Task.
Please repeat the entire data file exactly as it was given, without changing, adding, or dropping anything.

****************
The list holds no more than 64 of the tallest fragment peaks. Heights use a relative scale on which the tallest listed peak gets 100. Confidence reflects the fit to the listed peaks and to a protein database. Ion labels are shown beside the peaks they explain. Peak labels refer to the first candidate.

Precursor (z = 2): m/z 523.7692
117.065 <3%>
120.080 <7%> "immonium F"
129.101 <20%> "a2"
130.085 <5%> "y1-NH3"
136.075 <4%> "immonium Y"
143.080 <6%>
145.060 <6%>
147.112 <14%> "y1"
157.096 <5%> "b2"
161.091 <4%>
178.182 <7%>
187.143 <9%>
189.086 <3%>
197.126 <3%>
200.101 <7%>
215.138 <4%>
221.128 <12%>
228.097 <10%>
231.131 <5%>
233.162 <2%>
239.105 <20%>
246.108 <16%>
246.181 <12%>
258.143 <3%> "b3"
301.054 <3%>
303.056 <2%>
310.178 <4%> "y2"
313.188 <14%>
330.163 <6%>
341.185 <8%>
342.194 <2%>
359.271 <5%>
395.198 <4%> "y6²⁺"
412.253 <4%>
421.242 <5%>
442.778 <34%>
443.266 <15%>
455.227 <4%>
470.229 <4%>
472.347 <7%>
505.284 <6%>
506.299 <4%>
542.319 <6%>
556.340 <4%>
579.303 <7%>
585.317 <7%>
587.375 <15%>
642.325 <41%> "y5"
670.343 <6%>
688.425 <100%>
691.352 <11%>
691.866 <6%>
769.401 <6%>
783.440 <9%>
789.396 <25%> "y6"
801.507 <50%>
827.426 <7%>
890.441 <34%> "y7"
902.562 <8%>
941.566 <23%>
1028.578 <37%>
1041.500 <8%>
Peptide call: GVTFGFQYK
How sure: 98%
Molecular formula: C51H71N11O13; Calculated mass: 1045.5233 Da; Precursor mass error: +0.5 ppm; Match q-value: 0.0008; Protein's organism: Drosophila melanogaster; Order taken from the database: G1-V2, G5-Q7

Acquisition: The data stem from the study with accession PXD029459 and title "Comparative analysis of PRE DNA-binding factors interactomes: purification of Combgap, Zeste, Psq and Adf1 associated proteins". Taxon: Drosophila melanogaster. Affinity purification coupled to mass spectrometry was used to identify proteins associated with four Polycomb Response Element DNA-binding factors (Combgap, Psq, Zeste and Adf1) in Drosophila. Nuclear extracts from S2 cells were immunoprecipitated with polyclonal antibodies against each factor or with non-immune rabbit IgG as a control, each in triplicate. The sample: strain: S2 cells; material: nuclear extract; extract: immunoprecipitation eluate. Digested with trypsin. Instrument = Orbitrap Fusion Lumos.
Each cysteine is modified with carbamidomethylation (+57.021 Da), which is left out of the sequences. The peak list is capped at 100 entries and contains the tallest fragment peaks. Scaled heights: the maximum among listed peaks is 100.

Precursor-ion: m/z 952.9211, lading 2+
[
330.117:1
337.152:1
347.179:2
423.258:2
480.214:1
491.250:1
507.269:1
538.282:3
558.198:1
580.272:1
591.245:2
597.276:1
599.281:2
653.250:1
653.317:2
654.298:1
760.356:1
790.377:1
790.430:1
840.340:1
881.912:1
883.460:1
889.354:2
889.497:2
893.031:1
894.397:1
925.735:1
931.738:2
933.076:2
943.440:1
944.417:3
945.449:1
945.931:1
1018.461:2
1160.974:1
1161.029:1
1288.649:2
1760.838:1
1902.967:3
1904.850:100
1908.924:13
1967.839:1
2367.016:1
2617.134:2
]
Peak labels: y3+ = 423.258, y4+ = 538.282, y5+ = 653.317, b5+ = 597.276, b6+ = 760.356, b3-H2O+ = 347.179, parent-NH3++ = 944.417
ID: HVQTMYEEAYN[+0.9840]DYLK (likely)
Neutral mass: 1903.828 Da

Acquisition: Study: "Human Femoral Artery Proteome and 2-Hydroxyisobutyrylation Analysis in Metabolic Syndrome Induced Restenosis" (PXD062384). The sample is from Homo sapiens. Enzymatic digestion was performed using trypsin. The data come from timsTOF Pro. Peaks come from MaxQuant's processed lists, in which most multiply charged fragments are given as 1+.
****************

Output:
The list holds no more than 64 of the tallest fragment peaks. Heights use a relative scale on which the tallest listed peak gets 100. Confidence reflects the fit to the listed peaks and to a protein database. Ion labels are shown beside the peaks they explain. Peak labels refer to the first candidate.

Precursor (z = 2): m/z 523.7692
117.065 <3%>
120.080 <7%> "immonium F"
129.101 <20%> "a2"
130.085 <5%> "y1-NH3"
136.075 <4%> "immonium Y"
143.080 <6%>
145.060 <6%>
147.112 <14%> "y1"
157.096 <5%> "b2"
161.091 <4%>
178.182 <7%>
187.143 <9%>
189.086 <3%>
197.126 <3%>
200.101 <7%>
215.138 <4%>
221.128 <12%>
228.097 <10%>
231.131 <5%>
233.162 <2%>
239.105 <20%>
246.108 <16%>
246.181 <12%>
258.143 <3%> "b3"
301.054 <3%>
303.056 <2%>
310.178 <4%> "y2"
313.188 <14%>
330.163 <6%>
341.185 <8%>
342.194 <2%>
359.271 <5%>
395.198 <4%> "y6²⁺"
412.253 <4%>
421.242 <5%>
442.778 <34%>
443.266 <15%>
455.227 <4%>
470.229 <4%>
472.347 <7%>
505.284 <6%>
506.299 <4%>
542.319 <6%>
556.340 <4%>
579.303 <7%>
585.317 <7%>
587.375 <15%>
642.325 <41%> "y5"
670.343 <6%>
688.425 <100%>
691.352 <11%>
691.866 <6%>
769.401 <6%>
783.440 <9%>
789.396 <25%> "y6"
801.507 <50%>
827.426 <7%>
890.441 <34%> "y7"
902.562 <8%>
941.566 <23%>
1028.578 <37%>
1041.500 <8%>
Peptide call: GVTFGFQYK
How sure: 98%
Molecular formula: C51H71N11O13; Calculated mass: 1045.5233 Da; Precursor mass error: +0.5 ppm; Match q-value: 0.0008; Protein's organism: Drosophila melanogaster; Order taken from the database: G1-V2, G5-Q7

Acquisition: The data stem from the study with accession PXD029459 and title "Comparative analysis of PRE DNA-binding factors interactomes: purification of Combgap, Zeste, Psq and Adf1 associated proteins". Taxon: Drosophila melanogaster. Affinity purification coupled to mass spectrometry was used to identify proteins associated with four Polycomb Response Element DNA-binding factors (Combgap, Psq, Zeste and Adf1) in Drosophila. Nuclear extracts from S2 cells were immunoprecipitated with polyclonal antibodies against each factor or with non-immune rabbit IgG as a control, each in triplicate. The sample: strain: S2 cells; material: nuclear extract; extract: immunoprecipitation eluate. Digested with trypsin. Instrument = Orbitrap Fusion Lumos.
Each cysteine is modified with carbamidomethylation (+57.021 Da), which is left out of the sequences. The peak list is capped at 100 entries and contains the tallest fragment peaks. Scaled heights: the maximum among listed peaks is 100.

Precursor-ion: m/z 952.9211, lading 2+
[
330.117:1
337.152:1
347.179:2
423.258:2
480.214:1
491.250:1
507.269:1
538.282:3
558.198:1
580.272:1
591.245:2
597.276:1
599.281:2
653.250:1
653.317:2
654.298:1
760.356:1
790.377:1
790.430:1
840.340:1
881.912:1
883.460:1
889.354:2
889.497:2
893.031:1
894.397:1
925.735:1
931.738:2
933.076:2
943.440:1
944.417:3
945.449:1
945.931:1
1018.461:2
1160.974:1
1161.029:1
1288.649:2
1760.838:1
1902.967:3
1904.850:100
1908.924:13
1967.839:1
2367.016:1
2617.134:2
]
Peak labels: y3+ = 423.258, y4+ = 538.282, y5+ = 653.317, b5+ = 597.276, b6+ = 760.356, b3-H2O+ = 347.179, parent-NH3++ = 944.417
ID: HVQTMYEEAYN[+0.9840]DYLK (likely)
Neutral mass: 1903.828 Da

Acquisition: Study: "Human Femoral Artery Proteome and 2-Hydroxyisobutyrylation Analysis in Metabolic Syndrome Induced Restenosis" (PXD062384). The sample is from Homo sapiens. Enzymatic digestion was performed using trypsin. The data come from timsTOF Pro. Peaks come from MaxQuant's processed lists, in which most multiply charged fragments are given as 1+.